Originally published by Māori Television
Dr Rawiri Taonui says he is pleased with the $30 million being invested in Māori health infrastructure to support the coronavirus vaccination programme, saying it’s a big improvement to this time last year.
“At the beginning of testing, the Government had provided very little support.”
Taonui says part of that funding will be used to deal with those who are hesitant about the vaccine.
“There is resistance there, so the programme looks to provide resources to deal with that, but it will be a big challenge.
“My estimate is that maybe a quarter of Māori will resist vaccination.”
About 18,000 frontline border workers and their families have received the first of two jabs and will become fully vaccinated next week.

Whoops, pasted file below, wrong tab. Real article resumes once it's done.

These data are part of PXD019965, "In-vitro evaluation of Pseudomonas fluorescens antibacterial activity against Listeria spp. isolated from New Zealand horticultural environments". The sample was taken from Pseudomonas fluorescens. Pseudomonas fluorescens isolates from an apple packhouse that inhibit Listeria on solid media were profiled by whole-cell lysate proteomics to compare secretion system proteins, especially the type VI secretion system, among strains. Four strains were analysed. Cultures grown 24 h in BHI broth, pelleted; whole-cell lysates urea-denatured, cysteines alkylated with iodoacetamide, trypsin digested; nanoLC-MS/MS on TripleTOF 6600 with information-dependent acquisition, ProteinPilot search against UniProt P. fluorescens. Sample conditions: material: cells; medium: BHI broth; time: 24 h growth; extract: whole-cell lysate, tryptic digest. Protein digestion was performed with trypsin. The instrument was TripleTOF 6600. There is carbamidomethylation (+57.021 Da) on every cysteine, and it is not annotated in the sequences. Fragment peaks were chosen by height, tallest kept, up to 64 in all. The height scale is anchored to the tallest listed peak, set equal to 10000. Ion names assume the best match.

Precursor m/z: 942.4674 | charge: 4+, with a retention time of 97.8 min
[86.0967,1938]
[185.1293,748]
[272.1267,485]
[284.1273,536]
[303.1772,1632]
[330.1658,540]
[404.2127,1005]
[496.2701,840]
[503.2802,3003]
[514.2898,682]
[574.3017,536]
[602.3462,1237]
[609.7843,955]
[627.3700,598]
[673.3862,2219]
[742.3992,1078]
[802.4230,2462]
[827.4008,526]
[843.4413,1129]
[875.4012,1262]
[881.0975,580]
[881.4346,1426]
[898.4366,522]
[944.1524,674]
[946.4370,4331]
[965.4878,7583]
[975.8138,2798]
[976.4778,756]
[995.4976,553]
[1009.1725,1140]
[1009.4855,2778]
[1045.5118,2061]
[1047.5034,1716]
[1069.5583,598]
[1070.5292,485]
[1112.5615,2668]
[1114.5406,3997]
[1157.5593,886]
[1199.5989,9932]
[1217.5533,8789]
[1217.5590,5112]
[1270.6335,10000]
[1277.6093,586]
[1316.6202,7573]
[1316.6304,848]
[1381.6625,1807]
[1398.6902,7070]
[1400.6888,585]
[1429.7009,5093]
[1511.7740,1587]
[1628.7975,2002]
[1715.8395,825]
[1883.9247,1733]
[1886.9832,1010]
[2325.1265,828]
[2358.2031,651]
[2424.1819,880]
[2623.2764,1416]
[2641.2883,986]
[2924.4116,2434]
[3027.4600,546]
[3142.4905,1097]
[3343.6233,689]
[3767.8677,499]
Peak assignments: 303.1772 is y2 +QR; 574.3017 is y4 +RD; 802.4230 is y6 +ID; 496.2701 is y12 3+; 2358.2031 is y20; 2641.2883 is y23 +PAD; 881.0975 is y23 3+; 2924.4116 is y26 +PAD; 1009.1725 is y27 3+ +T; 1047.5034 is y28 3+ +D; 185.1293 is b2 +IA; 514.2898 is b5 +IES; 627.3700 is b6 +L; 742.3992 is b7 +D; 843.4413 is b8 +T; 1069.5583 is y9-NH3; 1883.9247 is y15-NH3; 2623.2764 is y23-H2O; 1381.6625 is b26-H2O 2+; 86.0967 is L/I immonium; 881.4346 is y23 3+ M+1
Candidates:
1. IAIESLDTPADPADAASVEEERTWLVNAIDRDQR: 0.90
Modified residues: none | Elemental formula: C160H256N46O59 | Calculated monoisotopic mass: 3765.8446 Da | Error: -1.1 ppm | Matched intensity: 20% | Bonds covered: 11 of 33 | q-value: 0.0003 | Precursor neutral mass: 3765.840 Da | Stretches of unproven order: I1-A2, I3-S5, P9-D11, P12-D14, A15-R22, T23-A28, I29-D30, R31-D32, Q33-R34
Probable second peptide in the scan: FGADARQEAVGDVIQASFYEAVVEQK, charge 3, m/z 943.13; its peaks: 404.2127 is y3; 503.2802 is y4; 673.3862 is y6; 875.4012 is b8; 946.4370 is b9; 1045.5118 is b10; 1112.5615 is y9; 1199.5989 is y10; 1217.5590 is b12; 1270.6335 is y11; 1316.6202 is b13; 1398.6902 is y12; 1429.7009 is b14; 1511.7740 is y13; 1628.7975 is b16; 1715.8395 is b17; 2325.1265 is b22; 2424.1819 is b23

People at higher risk if they catch Covid-19 are next in line, followed by older people with relevant health conditions living in South Auckland, then aged care residents.
The relevant health conditions to get early access to the vaccine include coronary heart disease, hypertension, stroke, diabetes, chronic obstructive pulmonary disease/chronic respiratory conditions, kidney disease, cancer and pregnant women.
From May, those over 70, then those over 65 will be offered the vaccine, before it’s available to the remaining population in July.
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